EHRs go beyond treatment
Health IT promises to streamline agency requests for copies of clients’ medical records

BY Nancy Ferris Published on June 9, 2008

Americans are often asked to supply medical records when they enroll at a school, seek to obtain disability benefits or apply for certain jobs.

Having those records available electronically would make it easier for patients to access them, as long as there is a process in place for authorizing their release from various health care providers’ systems.

The Social Security Administration is leading a project to automate the process for obtaining authorized information from electronic health records. As officials struggle to deal with a growing workload of applications for disability benefits, they say they hope the initiative will make the agency’s job easier and improve service to the public.

SSA receives more than 2 million claims for disability benefits each year, a number that is expected to grow steadily. In each case, the agency obtains names and addresses of the applicant’s doctors and his or her authorization for the providers to release medical records to SSA. The agency then contacts the doctors and waits for the records to arrive by mail — a process that can take months and costs more than $500 million a year.

SSA officials say they envision being able to use the Nationwide Health Information Network (NHIN) to send authorizations to providers electronically and automatically receive the records in return. They are launching a pilot project that involves Beth Israel Deaconess Medical Center in Boston, and they are participating in trial implementations of the NHIN this year.

Not coincidentally, Dr. John Halamka, chairman of the Healthcare Information Technology Standards Panel and a prominent health IT advocate, is Beth Israel Deaconess Medical Center’s chief information officer.

As part of the project, officials will identify HITSP-approved standards that could be used in the process of obtaining medical records, said Debbie Somers, senior adviser at SSA’s Office of Disability Systems.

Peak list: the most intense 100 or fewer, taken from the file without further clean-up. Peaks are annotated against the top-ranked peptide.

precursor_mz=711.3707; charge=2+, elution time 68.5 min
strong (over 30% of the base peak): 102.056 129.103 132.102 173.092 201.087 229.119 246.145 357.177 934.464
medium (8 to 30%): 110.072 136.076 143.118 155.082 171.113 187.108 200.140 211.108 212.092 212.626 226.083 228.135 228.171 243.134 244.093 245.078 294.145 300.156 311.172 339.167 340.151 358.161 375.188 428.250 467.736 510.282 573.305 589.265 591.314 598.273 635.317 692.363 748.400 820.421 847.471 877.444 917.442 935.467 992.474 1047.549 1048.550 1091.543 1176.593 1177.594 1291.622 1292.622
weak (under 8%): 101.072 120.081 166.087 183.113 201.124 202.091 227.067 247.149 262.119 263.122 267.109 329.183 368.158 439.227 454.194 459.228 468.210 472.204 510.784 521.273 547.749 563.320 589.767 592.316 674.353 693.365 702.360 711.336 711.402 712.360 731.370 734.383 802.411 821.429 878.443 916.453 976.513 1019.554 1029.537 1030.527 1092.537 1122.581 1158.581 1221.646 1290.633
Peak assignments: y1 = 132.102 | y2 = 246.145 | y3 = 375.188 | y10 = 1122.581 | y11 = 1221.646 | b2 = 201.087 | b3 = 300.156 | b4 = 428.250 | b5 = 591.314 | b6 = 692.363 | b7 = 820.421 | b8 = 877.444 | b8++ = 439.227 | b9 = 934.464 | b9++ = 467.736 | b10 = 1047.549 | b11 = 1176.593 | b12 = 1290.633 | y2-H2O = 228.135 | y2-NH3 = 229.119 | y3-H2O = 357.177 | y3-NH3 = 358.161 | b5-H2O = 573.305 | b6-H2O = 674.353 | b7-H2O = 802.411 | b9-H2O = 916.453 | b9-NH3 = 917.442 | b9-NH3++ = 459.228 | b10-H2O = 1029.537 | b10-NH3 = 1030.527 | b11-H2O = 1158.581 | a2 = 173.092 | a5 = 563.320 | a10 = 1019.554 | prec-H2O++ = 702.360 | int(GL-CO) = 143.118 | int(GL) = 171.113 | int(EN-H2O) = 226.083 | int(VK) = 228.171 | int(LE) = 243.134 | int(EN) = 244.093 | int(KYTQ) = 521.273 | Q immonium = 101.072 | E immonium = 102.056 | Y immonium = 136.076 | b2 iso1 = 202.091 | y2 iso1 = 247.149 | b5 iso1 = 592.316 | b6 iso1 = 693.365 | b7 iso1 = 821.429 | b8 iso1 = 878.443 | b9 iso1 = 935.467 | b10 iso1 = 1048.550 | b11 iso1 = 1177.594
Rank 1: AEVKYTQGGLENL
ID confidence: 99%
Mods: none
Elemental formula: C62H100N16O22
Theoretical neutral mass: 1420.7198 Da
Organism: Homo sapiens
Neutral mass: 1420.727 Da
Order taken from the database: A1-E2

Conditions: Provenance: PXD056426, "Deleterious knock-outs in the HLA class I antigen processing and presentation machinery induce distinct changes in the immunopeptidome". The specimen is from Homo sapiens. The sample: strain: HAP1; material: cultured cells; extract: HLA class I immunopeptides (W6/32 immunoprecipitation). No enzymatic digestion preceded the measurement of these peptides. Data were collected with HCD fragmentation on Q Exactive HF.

The agency’s officials know the standards will not completely meet their needs, Somers said, but they are determined to use them whenever possible. They are especially interested in adopting the Continuity of Care Document (CCD) standard, which summarizes the patient’s health conditions, medications and allergies.

At the same time, SSA officials will choose a standard format for electronic medical records used by disability examiners, who spend hours searching through files for specific pieces of information.

“With every hospital and doctor, the record is in a different order and it looks different,” Somers said. With CCD, examiners could pull data into SSA’s system. To make it even easier for them, the agency will highlight certain diagnoses and procedure codes that amount to evidence of disability.

“By the end of August or September, we will actually be requesting real data from [Beth Israel Deaconess] and receiving real live data back, which we can use to [fold] into the medical record,” Somers said.

For the NHIN trial implementations, SSA will work with other project participants to test the system’s ability to send requests and receive electronic medical records from the Military Health System, Veterans Health Administration, Indian Health Service and other providers.

“We hope to still have the same back end on our side but to be able to use the NHIN as a transport,” Somers said.

“It’s really amazing what these first steps are accomplishing,” she said, adding that SSA is on track to have a production infrastructure for retrieving EMRs in place next year.